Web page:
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Most high schoolers don't get to watch doctors perform live surgeries in their classrooms or intern at local hospitals.

But students in the Cleveland Metropolitan School District are lucky.

The kids who speak English, anyway.

Not all of the district's students are proficient in English, but every student, regardless of language ability, is legally entitled to equal resources and opportunities. However, a recent review by the Department of Education found that students in the district who were not fluent in English, most of them Spanish-speakers, were not enrolling at the math-and-science-focused John Hay Cleveland School of Science and Medicine. That's largely, the department concluded, because the school wasn't doing a good job of letting the students know they were welcome.

The high school has a competitive application and interview process, but it wasn't offering its test in Spanish or providing translators for admissions interviews. The department and the district recently reached an agreement which stipulates, among other things, that the school make resources available in multiple languages.

Similar stories are playing out in schools and districts across the country at an increasingly rapid rate.


Nearly five million children, about nine percent of public school students, are not proficient English speakers, according to the Department of Education. Between 2002 and 2011, the percentage of English learners increased in 40 states. Not only is the diversity of public schools around the country continuing to increase, the diversity of English learners themselves is growing.

The students are just as entitled as native English speakers to resources like advanced placement courses and extracurricular opportunities. English learners currently make up five percent of high school students, but just two percent of advanced placement students. They make up 11 percent of the students who are held back a grade.


The "opportunity gap" is real, said Catherine Lhamon, an assistant secretary in the Education Department's Office for Civil Rights, during a call with reporters. "It really feels like the need [for guidance] is mushrooming."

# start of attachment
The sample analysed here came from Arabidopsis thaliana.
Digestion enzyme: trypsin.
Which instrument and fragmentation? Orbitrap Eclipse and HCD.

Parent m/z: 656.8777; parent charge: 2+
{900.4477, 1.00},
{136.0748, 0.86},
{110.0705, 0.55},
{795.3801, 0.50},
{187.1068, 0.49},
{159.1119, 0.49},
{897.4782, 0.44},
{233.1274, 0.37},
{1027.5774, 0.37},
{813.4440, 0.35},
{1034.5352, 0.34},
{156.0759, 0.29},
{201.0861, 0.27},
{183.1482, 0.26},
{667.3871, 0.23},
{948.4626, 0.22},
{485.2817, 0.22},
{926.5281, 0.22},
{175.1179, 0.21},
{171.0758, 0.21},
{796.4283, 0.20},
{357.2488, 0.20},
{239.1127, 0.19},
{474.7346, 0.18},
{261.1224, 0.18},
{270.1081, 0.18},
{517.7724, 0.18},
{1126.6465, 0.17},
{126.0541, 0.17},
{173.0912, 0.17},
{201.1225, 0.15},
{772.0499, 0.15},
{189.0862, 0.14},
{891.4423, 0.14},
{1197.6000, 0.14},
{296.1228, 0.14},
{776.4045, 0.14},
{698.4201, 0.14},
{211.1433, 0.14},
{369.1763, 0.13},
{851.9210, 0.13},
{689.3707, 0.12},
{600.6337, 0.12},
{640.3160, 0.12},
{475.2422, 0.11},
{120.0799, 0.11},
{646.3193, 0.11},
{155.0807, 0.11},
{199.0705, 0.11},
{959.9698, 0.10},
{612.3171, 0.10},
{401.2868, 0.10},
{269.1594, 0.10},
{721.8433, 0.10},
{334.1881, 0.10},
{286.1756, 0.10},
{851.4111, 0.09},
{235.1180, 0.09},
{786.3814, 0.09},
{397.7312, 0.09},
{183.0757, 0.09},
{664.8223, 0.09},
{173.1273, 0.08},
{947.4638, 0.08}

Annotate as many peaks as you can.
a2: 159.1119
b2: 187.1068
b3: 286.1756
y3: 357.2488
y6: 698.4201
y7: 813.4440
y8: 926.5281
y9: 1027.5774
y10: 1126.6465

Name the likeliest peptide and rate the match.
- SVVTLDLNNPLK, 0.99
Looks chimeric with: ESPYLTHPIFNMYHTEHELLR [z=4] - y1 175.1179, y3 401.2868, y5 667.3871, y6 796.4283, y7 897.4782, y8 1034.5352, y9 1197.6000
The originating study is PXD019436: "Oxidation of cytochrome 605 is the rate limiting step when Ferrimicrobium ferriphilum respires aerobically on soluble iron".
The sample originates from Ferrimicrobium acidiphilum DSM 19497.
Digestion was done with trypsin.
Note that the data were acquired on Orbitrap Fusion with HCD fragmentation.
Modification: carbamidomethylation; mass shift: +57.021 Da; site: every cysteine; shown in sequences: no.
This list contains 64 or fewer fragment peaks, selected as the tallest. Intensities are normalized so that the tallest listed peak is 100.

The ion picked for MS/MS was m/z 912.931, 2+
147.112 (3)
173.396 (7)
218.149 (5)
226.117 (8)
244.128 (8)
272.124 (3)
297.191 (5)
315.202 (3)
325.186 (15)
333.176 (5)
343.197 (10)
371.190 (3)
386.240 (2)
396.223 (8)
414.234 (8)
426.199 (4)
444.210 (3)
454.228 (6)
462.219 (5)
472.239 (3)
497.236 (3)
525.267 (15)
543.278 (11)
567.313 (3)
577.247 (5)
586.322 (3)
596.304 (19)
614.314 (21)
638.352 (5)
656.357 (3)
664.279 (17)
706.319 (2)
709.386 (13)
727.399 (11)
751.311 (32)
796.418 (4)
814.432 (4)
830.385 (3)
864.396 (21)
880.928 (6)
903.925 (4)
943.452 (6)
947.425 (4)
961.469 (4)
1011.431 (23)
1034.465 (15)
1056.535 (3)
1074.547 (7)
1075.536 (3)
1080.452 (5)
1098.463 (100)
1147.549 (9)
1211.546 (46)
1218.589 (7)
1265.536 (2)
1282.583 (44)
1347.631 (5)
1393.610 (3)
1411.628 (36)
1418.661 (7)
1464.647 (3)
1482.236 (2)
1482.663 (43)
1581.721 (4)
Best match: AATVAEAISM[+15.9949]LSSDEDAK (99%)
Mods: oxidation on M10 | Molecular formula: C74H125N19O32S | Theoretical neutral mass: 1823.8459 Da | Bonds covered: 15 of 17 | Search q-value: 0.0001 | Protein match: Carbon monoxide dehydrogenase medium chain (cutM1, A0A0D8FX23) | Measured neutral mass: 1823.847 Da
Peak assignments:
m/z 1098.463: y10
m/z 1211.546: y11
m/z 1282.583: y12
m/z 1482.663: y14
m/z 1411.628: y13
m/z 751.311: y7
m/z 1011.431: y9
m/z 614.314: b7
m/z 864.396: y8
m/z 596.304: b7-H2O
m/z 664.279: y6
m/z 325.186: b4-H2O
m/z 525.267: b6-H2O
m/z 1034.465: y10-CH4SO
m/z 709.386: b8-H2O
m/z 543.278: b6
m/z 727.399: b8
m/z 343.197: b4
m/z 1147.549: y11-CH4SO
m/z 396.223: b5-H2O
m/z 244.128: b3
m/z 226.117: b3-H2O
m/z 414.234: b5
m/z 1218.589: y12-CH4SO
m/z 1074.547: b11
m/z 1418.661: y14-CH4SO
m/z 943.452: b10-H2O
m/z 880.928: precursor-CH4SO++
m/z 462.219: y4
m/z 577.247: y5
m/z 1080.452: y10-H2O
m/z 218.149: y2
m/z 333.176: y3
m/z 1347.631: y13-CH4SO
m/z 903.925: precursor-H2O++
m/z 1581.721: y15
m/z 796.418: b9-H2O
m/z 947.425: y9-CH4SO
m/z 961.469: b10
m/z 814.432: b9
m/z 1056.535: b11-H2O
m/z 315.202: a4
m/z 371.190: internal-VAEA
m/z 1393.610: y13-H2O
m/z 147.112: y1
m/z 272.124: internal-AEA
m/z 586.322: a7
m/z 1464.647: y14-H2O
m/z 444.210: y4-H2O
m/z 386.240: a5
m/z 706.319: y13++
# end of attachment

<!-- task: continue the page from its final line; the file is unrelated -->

Since 2009, she said, her department has fielded more than 475 complaints about unequal treatment of English learners. Nineteen states have seen a more than 40 percent increase in the number of English learners since 2004, she said.


Despite the increase in students who are not proficient in English, 475 is "a lot of complaints," Lhamon said. "We are seeing serious compliance concerns around the country."

Heeding the increase and the fact that many districts are now coping with this summer's influx in unaccompanied minors from Central America, the department, in conjunction with the Department of Justice, on Wednesday published guidance for schools on requirements they must meet when educating students who are not fluent in English.


While the department didn't issue new requirements, it is the first time the government has published the rules, along with a so-called toolkit to help schools identify and educate these students, in one place. Previously, schools have been left to wade through an often-confusing muddle of case law and regulations.

While most complaints end in a voluntary agreement, districts that fail to reach an agreement or fail to make what the government determines to be adequate progress toward a resolution, risk losing federal funding. The Education Department did not immediately respond to a request for information on how frequently funding is revoked.


Most broadly, the report reminds schools and districts that all students, regardless of their language proficiency or immigration status, have the right to an education, and schools must take steps to accommodate such students by teaching them English and providing services in their native languages whenever necessary.

"We cannot reach every single school district," said Vanita Gupta, acting assistant attorney general in the Justice Department's Civil Rights Division, on the call, adding she hopes the new guidance will allow schools and districts to make changes to pre-empt any threats of action by the federal government.


It is "crucial" to the nation's future, Gupta said, that these students have equal access to good schools.

Emily DeRuy is a Washington, D.C.-based associate editor, covering education, reproductive rights, and inequality. A San Francisco native, she enjoys Giants baseball and misses Philz terribly.